From Roader's Digest: The SABRE Wiki
|Cheshire • Derbyshire • Shropshire • Warwickshire • Worcestershire|
|Current Highways Agency Roads|
|M5, M6, M6 Toll, M42, M54, A5, A38, A50, A449, A500|
|Brownhills • Burton upon Trent • Cannock • Leek • Lichfield • Newcastle-under-Lyme • Rugeley • Stafford • Stoke-on-Trent • Tamworth • Uttoxeter • Walsall • West Bromwich • Wolverhampton|
|Current Highway Authorities|
|Dudley MBC • Sandwell MBC • Staffordshire County Council • Stoke-on-Trent City Council • Walsall MBC • Wolverhampton City Council|
Staffordshire is a traditional county in central England. It contains the cities of Wolverhampton, Stoke-on-Trent and Lichfield as well as towns such as Cannock, Newcastle-under-Lyme, Stafford, Walsall and West Bromwich.
Across the county
In the motorway age, the county is bisected from north to south by the M5 and M6, which are perhaps not surprisingly the busiest roads in the county. The M6 Toll bypasses the southern section of M6 in the county, whilst the M54 serves northern Wolverhampton on its way to Shropshire, and the M42 enters the eastern side of the county near Tamworth.
Prior to the coming of the motorways, the primary traffic movements through the county were in similar corridors to today, with the A34 passing from the Manchester area to the north, through Newcastle-under-Lyme in the north of the county to Stone and Stafford in the central area and then on to Cannock and Walsall in the south before heading out of the county into Birmingham. The other high-traffic routes were along A449, starting in Stafford and heading through Wolverhampton before passing out of the southern part of the county towards Worcester; and A38, which passed through Burton upon Trent and Lichfield on the eastern side of the county on its route between Birmingham and Derby.
Whilst the Roman Watling Street (now A5) passes through the county from west to east, it was perhaps surprising to note that in the early part of the twentieth century, the road was relatively quiet, with two possible reasons. Firstly, the road bypasses all major settlements in the county, passing almost equadistant between Wolverhampton and Stafford, before passing Cannock to the south, Brownhills to the north, and Tamworth again to the south. Secondly, the road was replaced as the main London - Holyhead coaching road by Thomas Telford, whose new Holyhead Road entered the county along now-A41 near to West Bromwich before passing through Wolverhampton city centre, and then taking now-A464 and leaving the county in the direction of Telford and Shrewsbury.
Urban road development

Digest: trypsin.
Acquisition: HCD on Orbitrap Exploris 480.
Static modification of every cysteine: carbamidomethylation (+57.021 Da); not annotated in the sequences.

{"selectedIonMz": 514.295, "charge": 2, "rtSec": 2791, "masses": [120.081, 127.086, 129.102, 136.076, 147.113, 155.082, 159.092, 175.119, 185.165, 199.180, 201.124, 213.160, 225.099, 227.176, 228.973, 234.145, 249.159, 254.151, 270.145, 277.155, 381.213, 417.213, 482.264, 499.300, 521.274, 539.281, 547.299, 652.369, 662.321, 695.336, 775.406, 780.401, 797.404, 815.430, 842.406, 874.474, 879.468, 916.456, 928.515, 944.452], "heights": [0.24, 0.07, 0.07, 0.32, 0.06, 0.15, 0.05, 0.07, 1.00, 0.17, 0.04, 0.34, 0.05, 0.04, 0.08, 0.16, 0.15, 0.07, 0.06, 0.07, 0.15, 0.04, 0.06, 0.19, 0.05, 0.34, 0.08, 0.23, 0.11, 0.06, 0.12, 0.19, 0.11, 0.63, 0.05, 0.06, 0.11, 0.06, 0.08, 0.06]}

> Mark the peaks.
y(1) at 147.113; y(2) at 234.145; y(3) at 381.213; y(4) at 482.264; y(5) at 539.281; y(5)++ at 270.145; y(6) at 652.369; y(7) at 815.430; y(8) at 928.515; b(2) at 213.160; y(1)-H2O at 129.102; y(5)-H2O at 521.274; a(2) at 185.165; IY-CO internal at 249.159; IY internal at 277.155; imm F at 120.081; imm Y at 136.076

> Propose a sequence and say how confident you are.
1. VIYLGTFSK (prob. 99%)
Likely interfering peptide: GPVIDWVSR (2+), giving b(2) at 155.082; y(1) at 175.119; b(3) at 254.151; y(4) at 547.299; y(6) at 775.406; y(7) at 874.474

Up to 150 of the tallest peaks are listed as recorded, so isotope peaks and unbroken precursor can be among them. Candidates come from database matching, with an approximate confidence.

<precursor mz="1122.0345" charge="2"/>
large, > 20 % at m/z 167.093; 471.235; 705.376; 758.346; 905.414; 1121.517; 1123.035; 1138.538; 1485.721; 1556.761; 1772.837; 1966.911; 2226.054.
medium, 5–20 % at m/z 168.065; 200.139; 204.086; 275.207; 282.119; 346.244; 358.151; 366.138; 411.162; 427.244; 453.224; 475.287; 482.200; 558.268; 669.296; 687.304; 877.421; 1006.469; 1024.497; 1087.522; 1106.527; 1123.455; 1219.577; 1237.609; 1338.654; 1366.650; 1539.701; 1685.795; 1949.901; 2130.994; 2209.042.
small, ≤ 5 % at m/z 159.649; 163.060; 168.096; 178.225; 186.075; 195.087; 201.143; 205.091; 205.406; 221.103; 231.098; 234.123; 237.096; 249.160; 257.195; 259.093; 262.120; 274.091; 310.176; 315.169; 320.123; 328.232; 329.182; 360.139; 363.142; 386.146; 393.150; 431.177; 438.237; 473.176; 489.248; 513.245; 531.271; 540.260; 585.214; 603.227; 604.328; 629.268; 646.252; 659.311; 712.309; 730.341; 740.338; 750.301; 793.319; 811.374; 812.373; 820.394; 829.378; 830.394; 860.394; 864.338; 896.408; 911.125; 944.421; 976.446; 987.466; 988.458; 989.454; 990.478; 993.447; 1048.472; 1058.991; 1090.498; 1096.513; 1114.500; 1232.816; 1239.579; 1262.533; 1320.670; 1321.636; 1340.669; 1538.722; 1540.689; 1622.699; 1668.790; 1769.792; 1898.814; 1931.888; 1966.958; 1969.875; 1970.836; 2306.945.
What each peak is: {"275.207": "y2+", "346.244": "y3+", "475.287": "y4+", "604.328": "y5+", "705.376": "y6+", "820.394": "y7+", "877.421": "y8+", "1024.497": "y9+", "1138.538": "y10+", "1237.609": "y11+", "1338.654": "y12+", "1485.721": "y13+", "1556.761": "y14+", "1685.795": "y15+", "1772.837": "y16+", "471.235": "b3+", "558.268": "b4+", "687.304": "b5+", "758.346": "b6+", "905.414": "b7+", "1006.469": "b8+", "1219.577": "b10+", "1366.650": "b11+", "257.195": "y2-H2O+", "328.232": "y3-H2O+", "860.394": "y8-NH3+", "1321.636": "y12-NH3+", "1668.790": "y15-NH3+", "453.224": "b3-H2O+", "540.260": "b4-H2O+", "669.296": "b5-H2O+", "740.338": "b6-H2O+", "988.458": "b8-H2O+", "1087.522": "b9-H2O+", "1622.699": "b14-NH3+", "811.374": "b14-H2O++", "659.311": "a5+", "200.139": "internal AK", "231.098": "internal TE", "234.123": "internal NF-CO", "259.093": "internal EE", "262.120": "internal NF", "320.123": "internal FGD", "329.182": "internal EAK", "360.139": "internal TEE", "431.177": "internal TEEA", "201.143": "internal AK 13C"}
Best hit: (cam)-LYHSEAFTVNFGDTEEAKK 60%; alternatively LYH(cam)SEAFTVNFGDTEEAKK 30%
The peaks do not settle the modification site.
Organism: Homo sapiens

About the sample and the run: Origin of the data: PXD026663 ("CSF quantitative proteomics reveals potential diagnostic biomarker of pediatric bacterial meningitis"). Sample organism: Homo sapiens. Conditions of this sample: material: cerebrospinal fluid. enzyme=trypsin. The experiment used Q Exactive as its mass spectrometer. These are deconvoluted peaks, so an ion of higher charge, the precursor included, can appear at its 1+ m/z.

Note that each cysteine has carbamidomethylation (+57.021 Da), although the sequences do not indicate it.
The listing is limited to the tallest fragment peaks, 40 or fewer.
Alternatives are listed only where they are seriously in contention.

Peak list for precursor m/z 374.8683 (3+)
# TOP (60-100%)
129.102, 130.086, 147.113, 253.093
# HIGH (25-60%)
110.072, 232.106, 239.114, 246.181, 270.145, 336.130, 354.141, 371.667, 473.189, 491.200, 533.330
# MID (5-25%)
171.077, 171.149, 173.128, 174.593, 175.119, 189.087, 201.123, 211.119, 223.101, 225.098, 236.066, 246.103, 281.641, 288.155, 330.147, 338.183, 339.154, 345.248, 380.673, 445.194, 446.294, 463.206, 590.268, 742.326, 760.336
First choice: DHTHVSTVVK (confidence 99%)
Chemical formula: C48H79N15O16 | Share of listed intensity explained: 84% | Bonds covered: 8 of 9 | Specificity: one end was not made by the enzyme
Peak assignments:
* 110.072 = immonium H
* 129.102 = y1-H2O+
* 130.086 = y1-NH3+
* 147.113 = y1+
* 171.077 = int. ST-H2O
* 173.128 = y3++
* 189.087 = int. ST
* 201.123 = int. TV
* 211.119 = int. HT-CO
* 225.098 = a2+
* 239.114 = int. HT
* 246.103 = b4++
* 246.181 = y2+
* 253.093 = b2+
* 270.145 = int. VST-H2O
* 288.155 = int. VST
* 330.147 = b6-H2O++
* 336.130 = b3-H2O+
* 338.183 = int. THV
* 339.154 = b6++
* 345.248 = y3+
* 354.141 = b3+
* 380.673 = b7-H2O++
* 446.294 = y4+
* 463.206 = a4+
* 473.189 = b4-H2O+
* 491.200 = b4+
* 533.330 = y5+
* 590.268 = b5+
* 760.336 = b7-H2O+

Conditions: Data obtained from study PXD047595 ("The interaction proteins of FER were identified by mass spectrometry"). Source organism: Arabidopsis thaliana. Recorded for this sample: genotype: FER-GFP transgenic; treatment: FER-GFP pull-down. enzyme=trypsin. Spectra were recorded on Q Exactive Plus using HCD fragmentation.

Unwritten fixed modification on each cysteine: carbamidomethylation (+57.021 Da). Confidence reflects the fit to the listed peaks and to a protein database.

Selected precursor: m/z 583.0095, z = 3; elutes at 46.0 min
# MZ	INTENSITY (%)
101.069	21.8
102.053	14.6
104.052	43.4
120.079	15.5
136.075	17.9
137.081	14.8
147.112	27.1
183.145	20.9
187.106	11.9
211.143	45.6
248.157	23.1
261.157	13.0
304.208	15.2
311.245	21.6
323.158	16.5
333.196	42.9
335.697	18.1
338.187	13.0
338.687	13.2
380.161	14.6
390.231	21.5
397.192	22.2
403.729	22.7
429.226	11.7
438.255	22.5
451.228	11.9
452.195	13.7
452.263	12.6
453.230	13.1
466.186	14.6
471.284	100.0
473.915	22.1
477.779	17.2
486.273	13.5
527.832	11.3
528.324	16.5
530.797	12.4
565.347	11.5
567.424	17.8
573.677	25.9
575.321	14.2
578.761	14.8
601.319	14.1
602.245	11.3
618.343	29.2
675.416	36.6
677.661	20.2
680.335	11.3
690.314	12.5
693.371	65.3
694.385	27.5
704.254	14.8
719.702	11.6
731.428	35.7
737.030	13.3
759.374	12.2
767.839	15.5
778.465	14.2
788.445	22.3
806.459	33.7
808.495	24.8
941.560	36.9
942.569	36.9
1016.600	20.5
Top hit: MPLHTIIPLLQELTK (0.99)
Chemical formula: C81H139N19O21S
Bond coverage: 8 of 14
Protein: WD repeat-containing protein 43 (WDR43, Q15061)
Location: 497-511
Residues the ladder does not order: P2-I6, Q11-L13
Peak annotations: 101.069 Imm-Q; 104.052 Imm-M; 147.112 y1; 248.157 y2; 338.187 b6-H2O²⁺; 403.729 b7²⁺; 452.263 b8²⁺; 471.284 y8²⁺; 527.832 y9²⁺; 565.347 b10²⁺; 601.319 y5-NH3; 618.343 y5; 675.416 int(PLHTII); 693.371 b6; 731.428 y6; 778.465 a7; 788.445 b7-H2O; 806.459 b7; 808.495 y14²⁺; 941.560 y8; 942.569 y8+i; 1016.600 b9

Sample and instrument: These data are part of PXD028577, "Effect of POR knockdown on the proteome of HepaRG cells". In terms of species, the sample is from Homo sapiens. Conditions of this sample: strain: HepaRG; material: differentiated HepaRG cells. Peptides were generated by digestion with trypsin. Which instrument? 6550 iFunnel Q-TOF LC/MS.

The pattern of urban road development is, not surprisingly, focussed on the largest cities in the area.
In the south of the county, the Black Country conurbation is a true multi-centred conurbation, with the road network simply passing from town centre to town centre in the area (and hence appearing to be rather chaotic on maps), whilst the presence of Birmingham just over the Warwickshire border influences the pattern somewhat, with Birmingham radials passing into the county.
Further north, Wolverhampton forms a major centre, with the vast majority of the road network in the area radiating from the city centre, which was only bypassed by the M6 and M5 motorways in the early 1970s. To a lesser extent, Walsall also acts as a hub for the network in its immediate area.
The Potteries conurbation not surprisingly forms the major hub for the northern part of the county, but perhaps more surprisingly it is more focussed on the town of Newcastle-under-Lyme rather than the larger city of Stoke-on-Trent. This is due to the historical factors, with Newcastle being the largest of the towns in the area as the city of Stoke-on-Trent was formed in the 1920s as a federation of several smaller towns.
The majority of the county's road network is managed by Staffordshire County Council, with the exception of the two major urban areas in the county.
The urban road network in the south is managed by a combination of Wolverhampton City Council, Walsall Metropolitan Borough Council, Dudley Metropolitan Borough Council and Sandwell Metropolitan Borough Council; whilst in the north Stoke-on-Trent City Council has responsibility for the network within its boundaries. It should be noted that parts of the Potteries outside Stoke-on-Trent, such as Newcastle-under-Lyme have their network maintained by the County Council.
The Highways Agency have responsibility for a number of Trunk Roads within the county. The county's motorway network of M6, M5, M42 and M54 falls into this category, whilst the M6 Toll is managed by Midland Expressway on the Highways Agency's behalf. In addition to the motorway network, the entire A38 in the county is maintained by the HA, whilst the section of A50 between Stoke-on-Trent and Derby; the section of A449 between M54 and A5 just north of Wolverhampton; the A500 between its two M6 junctions through Stoke-on-Trent and the A5 from the A449 north of Wolverhampton eastwards are also the responsibility of the HA.